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posted by cmn32480 on Thursday December 03 2015, @09:33PM   Printer-friendly
from the start-the-source-review-in-3....2....1..... dept.

EFF's "Let's Encrypt" Enters Public Beta

As of today, invitations are no longer needed to get a free certificated signed by the EFF's Let's Encrypt CA.

The user guide explains several options for the process, ranging from automatically setting up SSL for Apache or Nginx (support for Nginx is still experimental), to a manual process for those who would rather not run the installer as root.

Let's Encrypt CA issues short lived certificates (90 days), which shouldn't be a problem with a sufficiently automated renewal process. It looks like wildcard certificates won't be issued anytime soon (if at all), but you can get certificates that are good for multiple subdomains.

"Let's Encrypt" Project Enters Public Beta

The Electronic Frontier Foundation and Mozilla-backed Let's Encrypt certificate authority has now entered Public Beta:

So if you run a server, and need certificates to deploy HTTPS, you can run the beta client and get one right now. If you have any questions, you can get answers on

We've still got a lot to do. This launch is a Public Beta to indicate that, as much as today's release makes setting up HTTPS easier, we still want to make a lot more improvements towards our ideal of fully automated server setup and renewal. Our roadmap includes may features including options for complete automation of certificate renewal, support for automatic configuration of more kinds of servers (such as Nginx, postfix, exim, or dovecot), and tools to help guide users through the configuration of important Web security features such as HSTS, upgrade-insecure-requests, and OCSP Stapling. And of course, if you have some Python coding knowledge, you can come and help us reach those objectives.

A fully encrypted Web is within reach. Let's Encrypt is going to help us get there.

The Register reports:

The certification-issuing service is run by the California-based Internet Security Research Group (ISRG), and is in public beta after running a trial among a select group of volunteers. The public beta went live at 1800 GMT (1000 PT) today.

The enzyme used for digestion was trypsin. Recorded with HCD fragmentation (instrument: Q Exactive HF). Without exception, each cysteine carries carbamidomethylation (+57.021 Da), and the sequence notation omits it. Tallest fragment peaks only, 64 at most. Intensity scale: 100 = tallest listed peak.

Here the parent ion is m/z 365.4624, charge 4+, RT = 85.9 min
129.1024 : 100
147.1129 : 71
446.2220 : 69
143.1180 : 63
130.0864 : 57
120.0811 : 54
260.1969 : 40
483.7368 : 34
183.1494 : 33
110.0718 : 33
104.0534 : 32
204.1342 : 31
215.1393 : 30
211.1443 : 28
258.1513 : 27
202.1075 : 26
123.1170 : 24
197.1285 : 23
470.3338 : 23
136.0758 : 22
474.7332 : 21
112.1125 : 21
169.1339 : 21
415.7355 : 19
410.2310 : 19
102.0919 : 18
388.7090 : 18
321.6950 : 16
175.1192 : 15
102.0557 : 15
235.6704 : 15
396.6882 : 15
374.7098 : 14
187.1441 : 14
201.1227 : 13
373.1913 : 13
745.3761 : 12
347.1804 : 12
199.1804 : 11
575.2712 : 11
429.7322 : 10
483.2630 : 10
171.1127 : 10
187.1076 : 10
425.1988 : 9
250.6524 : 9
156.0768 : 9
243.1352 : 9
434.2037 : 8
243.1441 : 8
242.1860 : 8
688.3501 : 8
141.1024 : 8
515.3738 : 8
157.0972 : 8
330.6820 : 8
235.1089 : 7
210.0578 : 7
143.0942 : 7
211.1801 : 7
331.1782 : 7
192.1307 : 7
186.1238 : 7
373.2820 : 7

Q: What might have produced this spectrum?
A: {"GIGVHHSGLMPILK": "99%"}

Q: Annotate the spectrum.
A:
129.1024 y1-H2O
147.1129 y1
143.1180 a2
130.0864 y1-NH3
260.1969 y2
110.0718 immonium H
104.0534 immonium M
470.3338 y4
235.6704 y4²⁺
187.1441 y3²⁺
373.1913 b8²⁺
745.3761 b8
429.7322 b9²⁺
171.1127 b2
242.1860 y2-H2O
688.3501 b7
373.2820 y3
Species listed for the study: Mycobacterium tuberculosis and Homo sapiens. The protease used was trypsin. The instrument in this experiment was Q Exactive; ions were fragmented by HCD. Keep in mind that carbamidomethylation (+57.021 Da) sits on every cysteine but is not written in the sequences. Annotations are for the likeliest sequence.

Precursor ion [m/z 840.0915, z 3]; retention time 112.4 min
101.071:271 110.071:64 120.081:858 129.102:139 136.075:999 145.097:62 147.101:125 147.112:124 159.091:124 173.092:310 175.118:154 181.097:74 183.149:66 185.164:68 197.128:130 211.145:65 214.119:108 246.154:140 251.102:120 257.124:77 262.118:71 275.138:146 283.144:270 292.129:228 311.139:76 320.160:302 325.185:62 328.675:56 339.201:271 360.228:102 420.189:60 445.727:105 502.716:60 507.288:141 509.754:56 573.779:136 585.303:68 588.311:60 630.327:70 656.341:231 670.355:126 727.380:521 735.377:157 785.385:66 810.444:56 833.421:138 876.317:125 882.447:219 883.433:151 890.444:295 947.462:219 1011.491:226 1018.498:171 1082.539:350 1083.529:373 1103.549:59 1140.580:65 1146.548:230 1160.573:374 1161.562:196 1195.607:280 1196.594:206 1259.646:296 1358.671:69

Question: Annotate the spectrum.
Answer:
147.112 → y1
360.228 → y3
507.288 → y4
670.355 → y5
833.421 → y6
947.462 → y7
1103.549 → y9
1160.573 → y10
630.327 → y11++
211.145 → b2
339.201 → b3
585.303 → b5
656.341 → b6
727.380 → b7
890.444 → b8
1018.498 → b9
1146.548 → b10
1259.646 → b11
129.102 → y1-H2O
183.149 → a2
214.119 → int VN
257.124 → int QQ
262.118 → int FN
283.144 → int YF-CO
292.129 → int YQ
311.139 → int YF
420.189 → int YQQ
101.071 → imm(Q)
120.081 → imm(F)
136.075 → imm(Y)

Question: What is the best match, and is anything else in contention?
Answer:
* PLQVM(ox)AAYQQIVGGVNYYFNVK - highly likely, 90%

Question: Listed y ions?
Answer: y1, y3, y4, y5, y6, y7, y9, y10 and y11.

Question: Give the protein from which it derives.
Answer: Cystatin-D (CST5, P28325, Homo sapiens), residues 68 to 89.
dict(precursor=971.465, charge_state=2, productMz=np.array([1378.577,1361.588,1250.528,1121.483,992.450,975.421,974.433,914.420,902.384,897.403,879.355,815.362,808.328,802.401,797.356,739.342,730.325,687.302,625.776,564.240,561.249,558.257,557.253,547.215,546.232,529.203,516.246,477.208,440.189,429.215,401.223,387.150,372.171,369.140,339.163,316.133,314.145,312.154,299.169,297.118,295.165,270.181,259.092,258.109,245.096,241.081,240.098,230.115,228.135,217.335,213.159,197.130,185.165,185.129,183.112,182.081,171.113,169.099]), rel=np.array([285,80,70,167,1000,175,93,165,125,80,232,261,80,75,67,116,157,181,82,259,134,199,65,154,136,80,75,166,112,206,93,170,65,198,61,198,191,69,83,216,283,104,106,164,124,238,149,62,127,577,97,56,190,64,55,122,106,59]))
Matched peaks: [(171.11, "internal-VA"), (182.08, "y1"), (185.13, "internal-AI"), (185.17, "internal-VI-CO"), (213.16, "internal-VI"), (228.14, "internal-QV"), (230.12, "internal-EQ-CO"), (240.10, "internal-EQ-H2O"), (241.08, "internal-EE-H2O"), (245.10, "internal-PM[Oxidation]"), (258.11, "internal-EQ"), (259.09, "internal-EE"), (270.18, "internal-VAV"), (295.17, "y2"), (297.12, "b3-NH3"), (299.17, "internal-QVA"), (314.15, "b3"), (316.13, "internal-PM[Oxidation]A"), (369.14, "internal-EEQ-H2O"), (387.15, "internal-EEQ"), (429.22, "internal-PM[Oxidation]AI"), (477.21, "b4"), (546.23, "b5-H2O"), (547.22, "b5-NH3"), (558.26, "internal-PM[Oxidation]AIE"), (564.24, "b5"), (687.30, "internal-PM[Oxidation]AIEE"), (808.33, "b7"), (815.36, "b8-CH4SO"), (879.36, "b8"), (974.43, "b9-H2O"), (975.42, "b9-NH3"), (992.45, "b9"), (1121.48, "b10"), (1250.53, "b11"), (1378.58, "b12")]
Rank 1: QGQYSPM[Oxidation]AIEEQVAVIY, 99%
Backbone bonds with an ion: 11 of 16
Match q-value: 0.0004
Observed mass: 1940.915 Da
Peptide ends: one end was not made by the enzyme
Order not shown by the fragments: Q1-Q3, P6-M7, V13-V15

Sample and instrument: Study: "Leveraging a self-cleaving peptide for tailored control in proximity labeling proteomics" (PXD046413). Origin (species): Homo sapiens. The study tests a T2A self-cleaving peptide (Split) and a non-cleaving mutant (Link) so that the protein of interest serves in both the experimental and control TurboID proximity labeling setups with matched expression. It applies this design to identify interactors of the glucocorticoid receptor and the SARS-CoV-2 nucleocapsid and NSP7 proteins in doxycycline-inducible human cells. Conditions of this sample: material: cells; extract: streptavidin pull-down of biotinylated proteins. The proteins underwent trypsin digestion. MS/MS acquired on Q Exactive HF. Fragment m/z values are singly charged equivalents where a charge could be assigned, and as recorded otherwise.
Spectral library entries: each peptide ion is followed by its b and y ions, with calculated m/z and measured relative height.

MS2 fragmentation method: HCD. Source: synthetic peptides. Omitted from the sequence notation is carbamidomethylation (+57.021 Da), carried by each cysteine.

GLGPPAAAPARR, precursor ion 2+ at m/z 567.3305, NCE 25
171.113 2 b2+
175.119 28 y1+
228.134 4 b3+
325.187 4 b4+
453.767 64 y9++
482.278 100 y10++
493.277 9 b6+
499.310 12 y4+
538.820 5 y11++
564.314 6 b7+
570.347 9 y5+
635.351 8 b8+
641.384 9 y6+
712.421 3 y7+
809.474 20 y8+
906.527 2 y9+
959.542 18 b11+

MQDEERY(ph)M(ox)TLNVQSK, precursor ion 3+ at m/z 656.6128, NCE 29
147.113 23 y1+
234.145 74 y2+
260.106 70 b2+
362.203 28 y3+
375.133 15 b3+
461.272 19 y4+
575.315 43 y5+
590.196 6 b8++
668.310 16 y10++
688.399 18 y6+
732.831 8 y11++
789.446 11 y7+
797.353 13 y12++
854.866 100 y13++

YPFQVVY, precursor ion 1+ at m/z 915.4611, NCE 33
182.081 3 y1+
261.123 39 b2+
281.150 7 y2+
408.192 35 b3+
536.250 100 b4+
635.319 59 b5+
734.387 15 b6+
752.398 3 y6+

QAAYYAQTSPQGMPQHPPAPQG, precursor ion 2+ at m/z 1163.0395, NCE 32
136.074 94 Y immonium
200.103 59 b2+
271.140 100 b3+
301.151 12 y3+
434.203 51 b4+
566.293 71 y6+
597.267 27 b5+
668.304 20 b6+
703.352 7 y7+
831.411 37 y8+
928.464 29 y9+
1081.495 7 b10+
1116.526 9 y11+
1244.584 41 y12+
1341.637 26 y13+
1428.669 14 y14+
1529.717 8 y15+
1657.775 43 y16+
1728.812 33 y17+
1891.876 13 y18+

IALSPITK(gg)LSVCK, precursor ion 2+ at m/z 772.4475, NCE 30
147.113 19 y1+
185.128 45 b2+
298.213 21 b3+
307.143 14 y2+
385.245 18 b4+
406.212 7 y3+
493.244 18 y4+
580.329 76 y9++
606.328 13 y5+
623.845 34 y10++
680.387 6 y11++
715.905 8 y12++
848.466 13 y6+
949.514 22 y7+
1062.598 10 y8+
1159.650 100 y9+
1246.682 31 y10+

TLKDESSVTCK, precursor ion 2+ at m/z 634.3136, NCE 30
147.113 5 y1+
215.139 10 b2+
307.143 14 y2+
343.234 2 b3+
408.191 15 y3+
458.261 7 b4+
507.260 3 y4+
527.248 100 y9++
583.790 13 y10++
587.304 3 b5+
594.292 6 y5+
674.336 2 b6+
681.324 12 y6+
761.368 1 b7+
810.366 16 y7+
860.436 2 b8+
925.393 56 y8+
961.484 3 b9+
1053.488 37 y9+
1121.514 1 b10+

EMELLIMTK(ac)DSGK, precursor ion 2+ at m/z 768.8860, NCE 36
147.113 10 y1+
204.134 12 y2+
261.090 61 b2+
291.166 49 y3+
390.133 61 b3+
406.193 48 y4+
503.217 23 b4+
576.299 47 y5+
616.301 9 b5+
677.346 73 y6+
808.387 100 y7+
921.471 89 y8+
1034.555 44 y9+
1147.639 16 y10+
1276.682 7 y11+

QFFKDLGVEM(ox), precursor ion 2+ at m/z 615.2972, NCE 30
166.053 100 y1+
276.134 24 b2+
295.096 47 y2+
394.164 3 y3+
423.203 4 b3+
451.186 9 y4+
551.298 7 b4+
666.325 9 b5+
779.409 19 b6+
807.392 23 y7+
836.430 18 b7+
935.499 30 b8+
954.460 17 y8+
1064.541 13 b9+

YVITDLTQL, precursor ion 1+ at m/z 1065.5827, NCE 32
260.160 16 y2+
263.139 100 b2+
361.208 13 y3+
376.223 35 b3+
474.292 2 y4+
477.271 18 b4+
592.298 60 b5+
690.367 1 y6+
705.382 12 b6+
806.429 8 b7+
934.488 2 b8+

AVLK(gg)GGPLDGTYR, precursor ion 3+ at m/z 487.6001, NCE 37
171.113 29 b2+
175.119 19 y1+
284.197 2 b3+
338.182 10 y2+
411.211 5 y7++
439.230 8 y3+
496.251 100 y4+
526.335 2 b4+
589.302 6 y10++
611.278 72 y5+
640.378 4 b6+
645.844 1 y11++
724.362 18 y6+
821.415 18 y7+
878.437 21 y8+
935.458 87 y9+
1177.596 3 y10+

Its certificates are trusted by all major browsers – Google Chrome, Mozilla Firefox and Microsoft's Internet Explorer worked in our office with fresh certs from the fledgling certificate authority.

Incredibly, it is almost too easy to use. You download an open-source client to your web server, and then one command will request and install a certificate, and configure your system to use it. And that's it.

[...] Full documentation is here and a quick start guide is here.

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  • (Score: 2, Interesting) by Anonymous Coward on Friday December 04 2015, @12:41AM

    by Anonymous Coward on Friday December 04 2015, @12:41AM (#271635)

    > Doesn't that verification model amount to "pwnership=ownership".

    Of course it does. What do you think about Let's Encrypt makes it more vulnerable to that than any other certificate authority? If you pwn you can serve any malware you want from even with their multi-thousand dollar certs...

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  • (Score: 2) by Non Sequor on Friday December 04 2015, @02:54AM

    by Non Sequor (1005) on Friday December 04 2015, @02:54AM (#271668) Journal

    If you deploy your attack directly on the server, it's more likely to be shut down quickly and any private keys that you had access to will be revoked. If instead, you use the opportunity to just get a Let's Encrypt certificate, it may be easier to hide. The fact that Let's Encrypt issued a certificate to will be public knowledge, but for all anyone knows, that just means that Bank of America IT was evaluating using Let's Encrypt for some purpose.

    If you have control of a DNS server for a network with a lot of users (maybe a well trafficked public wifi) spot, you could direct traffic to your own server, running a man in the middle attack on real content from the real The users will punch in their account info, which you can log, and they shouldn't notice anything's wrong unless they check the cert and think that it's fishy that has a Let's Encrypt cert, so you can run the attack indefinitely with minimal risk. Maybe you're running this attack on a wide variety of websites based on a collection of certificates you've quietly amassed.

    Maybe I've missed something that prevents that attack, but it just seems like a certificate tied to any particular domain is a relatively valuable asset, whereas short term control of a web server may not be a high enough hurdle. What I think is a high enough hurdle, is if certificates are only given out after verifying that some trusted entity thinks that the entity applying for the cert exists and some confirmation that the person who is making the application isn't Jim the temp.

    Write your congressman. Tell him he sucks.
    • (Score: 0) by Anonymous Coward on Friday December 04 2015, @06:08AM

      by Anonymous Coward on Friday December 04 2015, @06:08AM (#271704)

      > If instead, you use the opportunity to just get a Let's Encrypt certificate, it may be easier to hide.

      No different than snatching BoA's cert while you are on their server.

      > Maybe I've missed something that prevents that attack

      Cert pinning.

    • (Score: 0) by Anonymous Coward on Friday December 04 2015, @05:54PM

      by Anonymous Coward on Friday December 04 2015, @05:54PM (#271878)

      To get a Let's Encrypt certificate for, you have to be able to serve arbitrary requests from that domain name to Let's Encrypt's servers. That is a bit more difficult than poisoning a WiFi network.